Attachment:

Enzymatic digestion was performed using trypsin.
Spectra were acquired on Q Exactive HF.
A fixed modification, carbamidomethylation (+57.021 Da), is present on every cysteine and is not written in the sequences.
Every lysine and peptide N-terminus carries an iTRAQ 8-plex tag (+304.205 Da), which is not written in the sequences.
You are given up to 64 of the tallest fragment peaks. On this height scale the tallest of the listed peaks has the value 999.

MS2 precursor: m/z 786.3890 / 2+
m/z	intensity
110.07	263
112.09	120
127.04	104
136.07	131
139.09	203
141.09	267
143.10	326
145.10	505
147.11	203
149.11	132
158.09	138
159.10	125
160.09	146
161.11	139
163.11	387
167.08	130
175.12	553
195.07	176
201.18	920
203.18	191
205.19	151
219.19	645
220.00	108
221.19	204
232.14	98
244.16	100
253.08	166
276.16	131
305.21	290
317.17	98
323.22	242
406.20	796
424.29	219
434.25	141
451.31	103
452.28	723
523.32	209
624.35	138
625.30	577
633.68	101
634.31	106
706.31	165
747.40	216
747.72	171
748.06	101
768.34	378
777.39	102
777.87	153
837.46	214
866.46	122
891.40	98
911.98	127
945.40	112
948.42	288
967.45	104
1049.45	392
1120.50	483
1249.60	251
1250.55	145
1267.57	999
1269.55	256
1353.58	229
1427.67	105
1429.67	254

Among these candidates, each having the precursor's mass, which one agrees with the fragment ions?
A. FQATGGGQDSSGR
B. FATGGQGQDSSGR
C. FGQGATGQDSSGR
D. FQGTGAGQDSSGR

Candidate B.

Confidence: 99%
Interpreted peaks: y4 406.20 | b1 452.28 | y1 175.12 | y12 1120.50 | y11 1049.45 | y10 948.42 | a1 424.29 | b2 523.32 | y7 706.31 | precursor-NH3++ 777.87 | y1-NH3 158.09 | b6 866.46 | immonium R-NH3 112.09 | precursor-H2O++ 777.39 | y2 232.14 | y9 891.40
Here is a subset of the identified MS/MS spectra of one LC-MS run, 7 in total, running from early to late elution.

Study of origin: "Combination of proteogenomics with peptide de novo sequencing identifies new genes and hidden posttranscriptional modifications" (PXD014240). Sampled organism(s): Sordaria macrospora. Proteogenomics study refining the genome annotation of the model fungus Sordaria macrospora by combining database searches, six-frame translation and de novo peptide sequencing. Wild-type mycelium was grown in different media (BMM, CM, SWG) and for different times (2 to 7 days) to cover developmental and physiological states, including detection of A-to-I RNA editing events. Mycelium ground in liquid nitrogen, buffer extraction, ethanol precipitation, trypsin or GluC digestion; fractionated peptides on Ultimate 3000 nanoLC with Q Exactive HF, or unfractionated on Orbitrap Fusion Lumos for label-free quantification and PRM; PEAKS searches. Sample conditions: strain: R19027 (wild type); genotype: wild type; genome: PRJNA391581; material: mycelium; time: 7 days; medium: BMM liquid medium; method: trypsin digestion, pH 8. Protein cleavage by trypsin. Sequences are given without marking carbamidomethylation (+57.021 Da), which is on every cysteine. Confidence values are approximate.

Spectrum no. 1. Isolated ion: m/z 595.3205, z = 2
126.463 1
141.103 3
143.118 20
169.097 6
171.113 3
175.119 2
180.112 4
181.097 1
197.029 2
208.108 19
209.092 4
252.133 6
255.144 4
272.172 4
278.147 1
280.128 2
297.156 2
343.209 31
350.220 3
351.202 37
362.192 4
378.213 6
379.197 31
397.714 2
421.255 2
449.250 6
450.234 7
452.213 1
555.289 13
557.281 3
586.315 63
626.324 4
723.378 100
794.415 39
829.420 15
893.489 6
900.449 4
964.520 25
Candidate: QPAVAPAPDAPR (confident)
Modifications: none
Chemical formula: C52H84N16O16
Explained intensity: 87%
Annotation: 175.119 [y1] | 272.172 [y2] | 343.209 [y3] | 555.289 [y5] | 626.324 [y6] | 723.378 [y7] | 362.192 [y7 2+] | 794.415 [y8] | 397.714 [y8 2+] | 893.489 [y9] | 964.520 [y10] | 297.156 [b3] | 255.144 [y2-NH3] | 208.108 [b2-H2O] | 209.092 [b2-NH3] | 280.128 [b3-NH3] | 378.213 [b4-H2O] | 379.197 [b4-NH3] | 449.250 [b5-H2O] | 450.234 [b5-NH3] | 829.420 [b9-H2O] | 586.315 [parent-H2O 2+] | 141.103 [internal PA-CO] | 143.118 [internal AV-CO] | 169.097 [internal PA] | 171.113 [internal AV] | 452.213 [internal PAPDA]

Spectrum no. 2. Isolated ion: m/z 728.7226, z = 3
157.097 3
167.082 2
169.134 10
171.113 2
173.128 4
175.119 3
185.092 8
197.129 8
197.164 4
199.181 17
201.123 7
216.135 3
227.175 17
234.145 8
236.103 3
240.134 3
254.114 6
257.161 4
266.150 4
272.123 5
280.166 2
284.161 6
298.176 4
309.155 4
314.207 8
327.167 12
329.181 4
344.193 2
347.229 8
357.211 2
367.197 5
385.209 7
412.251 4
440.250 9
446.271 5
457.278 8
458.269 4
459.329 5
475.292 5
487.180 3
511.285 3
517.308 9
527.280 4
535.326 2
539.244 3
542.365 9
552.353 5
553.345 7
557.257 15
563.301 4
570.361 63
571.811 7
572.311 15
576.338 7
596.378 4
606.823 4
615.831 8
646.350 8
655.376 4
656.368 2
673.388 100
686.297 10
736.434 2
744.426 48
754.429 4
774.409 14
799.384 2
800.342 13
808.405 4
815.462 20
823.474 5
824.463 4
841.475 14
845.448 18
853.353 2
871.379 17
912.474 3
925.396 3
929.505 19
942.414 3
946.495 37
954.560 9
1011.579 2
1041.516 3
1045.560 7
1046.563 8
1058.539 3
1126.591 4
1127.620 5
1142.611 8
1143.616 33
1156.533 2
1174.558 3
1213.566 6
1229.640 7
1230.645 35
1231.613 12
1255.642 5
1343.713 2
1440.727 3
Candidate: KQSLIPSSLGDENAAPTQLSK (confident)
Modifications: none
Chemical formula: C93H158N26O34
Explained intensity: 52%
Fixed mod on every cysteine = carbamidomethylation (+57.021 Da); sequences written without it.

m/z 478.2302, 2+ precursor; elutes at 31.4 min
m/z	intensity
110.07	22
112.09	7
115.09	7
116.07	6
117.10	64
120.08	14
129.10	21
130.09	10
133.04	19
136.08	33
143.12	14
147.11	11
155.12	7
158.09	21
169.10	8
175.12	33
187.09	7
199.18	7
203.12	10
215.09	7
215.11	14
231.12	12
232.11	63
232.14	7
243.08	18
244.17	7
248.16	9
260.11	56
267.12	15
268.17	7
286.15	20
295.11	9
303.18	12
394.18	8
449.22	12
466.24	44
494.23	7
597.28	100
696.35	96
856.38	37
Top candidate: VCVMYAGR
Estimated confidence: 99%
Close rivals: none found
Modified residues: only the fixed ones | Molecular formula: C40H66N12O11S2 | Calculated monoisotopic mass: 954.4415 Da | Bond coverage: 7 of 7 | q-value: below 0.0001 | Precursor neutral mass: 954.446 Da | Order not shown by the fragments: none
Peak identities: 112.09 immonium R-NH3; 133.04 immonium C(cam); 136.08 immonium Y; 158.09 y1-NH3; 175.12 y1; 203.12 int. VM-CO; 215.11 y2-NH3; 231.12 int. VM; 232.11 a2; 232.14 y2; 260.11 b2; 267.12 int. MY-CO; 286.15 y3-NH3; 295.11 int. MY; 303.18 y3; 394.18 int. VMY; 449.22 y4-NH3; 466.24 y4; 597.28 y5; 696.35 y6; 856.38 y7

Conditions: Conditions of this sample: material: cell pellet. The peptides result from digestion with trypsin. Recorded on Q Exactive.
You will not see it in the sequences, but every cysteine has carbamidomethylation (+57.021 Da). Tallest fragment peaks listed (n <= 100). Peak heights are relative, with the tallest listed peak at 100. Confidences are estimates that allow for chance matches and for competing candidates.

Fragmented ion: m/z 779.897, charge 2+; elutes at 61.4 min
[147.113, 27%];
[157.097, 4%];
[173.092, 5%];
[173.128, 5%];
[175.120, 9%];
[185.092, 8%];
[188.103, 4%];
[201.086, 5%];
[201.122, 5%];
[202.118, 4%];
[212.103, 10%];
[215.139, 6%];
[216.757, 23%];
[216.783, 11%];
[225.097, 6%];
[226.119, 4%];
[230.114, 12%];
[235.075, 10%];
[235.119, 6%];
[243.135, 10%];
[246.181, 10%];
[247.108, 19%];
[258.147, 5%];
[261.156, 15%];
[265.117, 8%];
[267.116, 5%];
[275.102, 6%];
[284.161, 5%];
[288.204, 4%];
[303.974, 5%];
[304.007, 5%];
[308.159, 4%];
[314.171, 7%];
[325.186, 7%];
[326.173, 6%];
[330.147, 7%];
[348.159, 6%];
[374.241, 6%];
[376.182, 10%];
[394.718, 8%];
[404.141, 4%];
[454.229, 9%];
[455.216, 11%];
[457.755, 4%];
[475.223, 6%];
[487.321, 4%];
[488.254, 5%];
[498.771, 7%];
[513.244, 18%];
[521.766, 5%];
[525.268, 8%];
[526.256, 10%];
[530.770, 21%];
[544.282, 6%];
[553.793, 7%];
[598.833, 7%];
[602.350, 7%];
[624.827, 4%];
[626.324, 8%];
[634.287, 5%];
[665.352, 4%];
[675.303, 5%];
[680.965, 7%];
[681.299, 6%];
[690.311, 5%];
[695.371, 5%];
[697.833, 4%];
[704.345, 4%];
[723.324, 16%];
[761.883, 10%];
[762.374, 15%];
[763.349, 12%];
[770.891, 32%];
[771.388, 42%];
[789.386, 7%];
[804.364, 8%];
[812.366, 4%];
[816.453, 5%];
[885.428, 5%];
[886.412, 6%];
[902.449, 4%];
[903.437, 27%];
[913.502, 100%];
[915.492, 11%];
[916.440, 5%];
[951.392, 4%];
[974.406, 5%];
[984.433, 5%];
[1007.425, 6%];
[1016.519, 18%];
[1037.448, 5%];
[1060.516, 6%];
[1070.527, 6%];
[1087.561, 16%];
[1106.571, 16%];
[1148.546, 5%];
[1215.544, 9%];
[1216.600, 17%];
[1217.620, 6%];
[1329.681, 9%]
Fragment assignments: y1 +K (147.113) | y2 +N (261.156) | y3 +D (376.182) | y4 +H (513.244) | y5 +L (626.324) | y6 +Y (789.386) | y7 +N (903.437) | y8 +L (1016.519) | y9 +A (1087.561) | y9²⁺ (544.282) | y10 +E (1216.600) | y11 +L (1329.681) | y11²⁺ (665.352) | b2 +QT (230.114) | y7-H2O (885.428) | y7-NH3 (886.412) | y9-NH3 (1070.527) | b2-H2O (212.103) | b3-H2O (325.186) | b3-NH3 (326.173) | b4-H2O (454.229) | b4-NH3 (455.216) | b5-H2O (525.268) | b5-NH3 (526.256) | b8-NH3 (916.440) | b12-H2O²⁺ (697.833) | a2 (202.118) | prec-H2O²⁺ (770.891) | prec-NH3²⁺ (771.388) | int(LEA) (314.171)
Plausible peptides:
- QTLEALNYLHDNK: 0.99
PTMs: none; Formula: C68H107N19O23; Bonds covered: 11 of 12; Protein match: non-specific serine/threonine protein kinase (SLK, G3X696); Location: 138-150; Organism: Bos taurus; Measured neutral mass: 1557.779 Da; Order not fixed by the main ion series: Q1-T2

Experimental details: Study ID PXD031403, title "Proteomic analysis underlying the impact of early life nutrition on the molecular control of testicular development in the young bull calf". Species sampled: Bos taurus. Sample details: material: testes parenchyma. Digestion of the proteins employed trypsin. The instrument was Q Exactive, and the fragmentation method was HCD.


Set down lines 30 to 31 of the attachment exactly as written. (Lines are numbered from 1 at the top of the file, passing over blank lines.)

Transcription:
220.00	108
221.19	204